With COVID-19 further disrupting and polarising Australia’s region, now is the time for Australia to give substance to these principles. In particular, it is essential that Australia harness this opportunity to engage more purposefully with our pacific neighbours, and the Asia-Pacific region more broadly. In the last decade, Australia has demonstrated a renewed loyalty to its Pacific neighbours through policy initiatives such as the Pacific Step-Up. However, Australia should ensure that its policy responses still reach other middle-power allies in the region. For example, Australia should also engage with North Asian states such as Japan and South Korea to better understand their anticipated recovery from various regional challenges caused by COVID-19.
Australia could also focus on engaging with fellow G20 members across the region, to plan for economic initiatives leveraged through G20 forums. There is no doubt that decreased capital flows across the immediate region will affect the international economy and the economies of the G20 countries more broadly. Increased international pressures willing for a more active G20 in steering the international economic recovery could be addressed by engaging middle-powers in the region. This also sets a precedent, increasing the cohesiveness of economic and political negotiations in the region, while strengthening regional partnerships.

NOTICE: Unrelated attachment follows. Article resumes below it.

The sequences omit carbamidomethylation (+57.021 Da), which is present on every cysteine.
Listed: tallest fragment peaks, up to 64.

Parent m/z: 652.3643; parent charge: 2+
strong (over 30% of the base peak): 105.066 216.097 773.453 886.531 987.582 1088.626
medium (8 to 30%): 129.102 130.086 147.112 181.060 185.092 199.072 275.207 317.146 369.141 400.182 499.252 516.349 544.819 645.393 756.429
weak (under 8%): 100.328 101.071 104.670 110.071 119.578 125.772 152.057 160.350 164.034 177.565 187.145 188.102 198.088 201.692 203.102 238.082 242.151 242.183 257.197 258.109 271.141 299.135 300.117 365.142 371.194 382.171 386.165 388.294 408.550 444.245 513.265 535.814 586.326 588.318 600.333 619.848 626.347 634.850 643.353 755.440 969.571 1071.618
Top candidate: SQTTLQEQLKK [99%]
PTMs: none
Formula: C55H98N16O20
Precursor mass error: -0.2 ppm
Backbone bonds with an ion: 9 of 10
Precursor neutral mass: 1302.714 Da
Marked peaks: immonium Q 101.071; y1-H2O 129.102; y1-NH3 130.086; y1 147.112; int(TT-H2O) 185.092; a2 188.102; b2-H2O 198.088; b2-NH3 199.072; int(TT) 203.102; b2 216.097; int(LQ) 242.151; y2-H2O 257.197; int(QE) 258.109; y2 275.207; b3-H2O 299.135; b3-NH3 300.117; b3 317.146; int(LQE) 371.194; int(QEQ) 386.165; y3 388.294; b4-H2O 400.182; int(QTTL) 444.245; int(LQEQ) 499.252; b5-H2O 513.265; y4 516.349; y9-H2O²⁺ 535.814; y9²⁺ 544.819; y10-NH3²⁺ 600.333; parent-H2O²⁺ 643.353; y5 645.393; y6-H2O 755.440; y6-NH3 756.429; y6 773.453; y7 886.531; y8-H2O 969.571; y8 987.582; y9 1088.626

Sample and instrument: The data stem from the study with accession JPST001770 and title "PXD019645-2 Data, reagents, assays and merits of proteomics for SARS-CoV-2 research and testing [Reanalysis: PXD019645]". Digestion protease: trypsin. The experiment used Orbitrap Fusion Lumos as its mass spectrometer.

Globalism must facilitate
In the Lowy Lecture, Morrison reinforced Australia’s capacity to facilitate positive and practical globalism in the region and Australia’s determination to become more active in setting global standards for commerce and investment. In order for Australia to strengthen free and open regional trade, it is essential to revisit Australia’s Pacific engagement strategy with consideration of the new challenges posed by COVID-19. It is clear that Australia’s Pacific family will face numerous challenges on the road to economic recovery from COVID-19.